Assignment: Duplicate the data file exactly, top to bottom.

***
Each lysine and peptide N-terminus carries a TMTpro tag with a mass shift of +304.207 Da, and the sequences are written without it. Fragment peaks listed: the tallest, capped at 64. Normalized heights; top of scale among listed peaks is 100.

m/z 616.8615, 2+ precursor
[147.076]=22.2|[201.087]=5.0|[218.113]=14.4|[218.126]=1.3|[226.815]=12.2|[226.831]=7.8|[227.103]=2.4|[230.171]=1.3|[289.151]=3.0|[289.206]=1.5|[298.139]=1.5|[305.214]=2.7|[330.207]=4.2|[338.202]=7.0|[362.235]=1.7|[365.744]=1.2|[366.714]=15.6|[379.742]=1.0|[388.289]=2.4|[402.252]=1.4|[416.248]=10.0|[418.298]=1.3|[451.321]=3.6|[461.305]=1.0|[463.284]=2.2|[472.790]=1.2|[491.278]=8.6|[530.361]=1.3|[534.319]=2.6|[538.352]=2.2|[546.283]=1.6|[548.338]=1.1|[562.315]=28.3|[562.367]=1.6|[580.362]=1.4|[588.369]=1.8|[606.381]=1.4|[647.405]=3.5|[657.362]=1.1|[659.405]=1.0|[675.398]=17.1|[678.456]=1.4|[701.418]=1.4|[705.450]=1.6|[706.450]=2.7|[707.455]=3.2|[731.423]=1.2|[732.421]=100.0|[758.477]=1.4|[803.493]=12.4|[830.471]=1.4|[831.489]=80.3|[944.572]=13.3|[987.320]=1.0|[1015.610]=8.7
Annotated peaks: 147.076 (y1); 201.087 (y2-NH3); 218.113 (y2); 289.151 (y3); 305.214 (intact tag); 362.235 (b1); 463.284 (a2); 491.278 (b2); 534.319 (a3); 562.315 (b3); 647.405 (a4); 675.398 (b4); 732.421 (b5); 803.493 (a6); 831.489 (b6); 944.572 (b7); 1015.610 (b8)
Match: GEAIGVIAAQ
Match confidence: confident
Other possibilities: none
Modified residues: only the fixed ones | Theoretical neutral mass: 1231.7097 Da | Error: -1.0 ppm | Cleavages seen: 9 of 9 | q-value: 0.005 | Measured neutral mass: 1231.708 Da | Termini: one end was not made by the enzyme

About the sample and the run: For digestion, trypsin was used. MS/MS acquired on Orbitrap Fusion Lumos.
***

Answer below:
Each lysine and peptide N-terminus carries a TMTpro tag with a mass shift of +304.207 Da, and the sequences are written without it. Fragment peaks listed: the tallest, capped at 64. Normalized heights; top of scale among listed peaks is 100.

m/z 616.8615, 2+ precursor
[147.076]=22.2|[201.087]=5.0|[218.113]=14.4|[218.126]=1.3|[226.815]=12.2|[226.831]=7.8|[227.103]=2.4|[230.171]=1.3|[289.151]=3.0|[289.206]=1.5|[298.139]=1.5|[305.214]=2.7|[330.207]=4.2|[338.202]=7.0|[362.235]=1.7|[365.744]=1.2|[366.714]=15.6|[379.742]=1.0|[388.289]=2.4|[402.252]=1.4|[416.248]=10.0|[418.298]=1.3|[451.321]=3.6|[461.305]=1.0|[463.284]=2.2|[472.790]=1.2|[491.278]=8.6|[530.361]=1.3|[534.319]=2.6|[538.352]=2.2|[546.283]=1.6|[548.338]=1.1|[562.315]=28.3|[562.367]=1.6|[580.362]=1.4|[588.369]=1.8|[606.381]=1.4|[647.405]=3.5|[657.362]=1.1|[659.405]=1.0|[675.398]=17.1|[678.456]=1.4|[701.418]=1.4|[705.450]=1.6|[706.450]=2.7|[707.455]=3.2|[731.423]=1.2|[732.421]=100.0|[758.477]=1.4|[803.493]=12.4|[830.471]=1.4|[831.489]=80.3|[944.572]=13.3|[987.320]=1.0|[1015.610]=8.7
Annotated peaks: 147.076 (y1); 201.087 (y2-NH3); 218.113 (y2); 289.151 (y3); 305.214 (intact tag); 362.235 (b1); 463.284 (a2); 491.278 (b2); 534.319 (a3); 562.315 (b3); 647.405 (a4); 675.398 (b4); 732.421 (b5); 803.493 (a6); 831.489 (b6); 944.572 (b7); 1015.610 (b8)
Match: GEAIGVIAAQ
Match confidence: confident
Other possibilities: none
Modified residues: only the fixed ones | Theoretical neutral mass: 1231.7097 Da | Error: -1.0 ppm | Cleavages seen: 9 of 9 | q-value: 0.005 | Measured neutral mass: 1231.708 Da | Termini: one end was not made by the enzyme

About the sample and the run: For digestion, trypsin was used. MS/MS acquired on Orbitrap Fusion Lumos.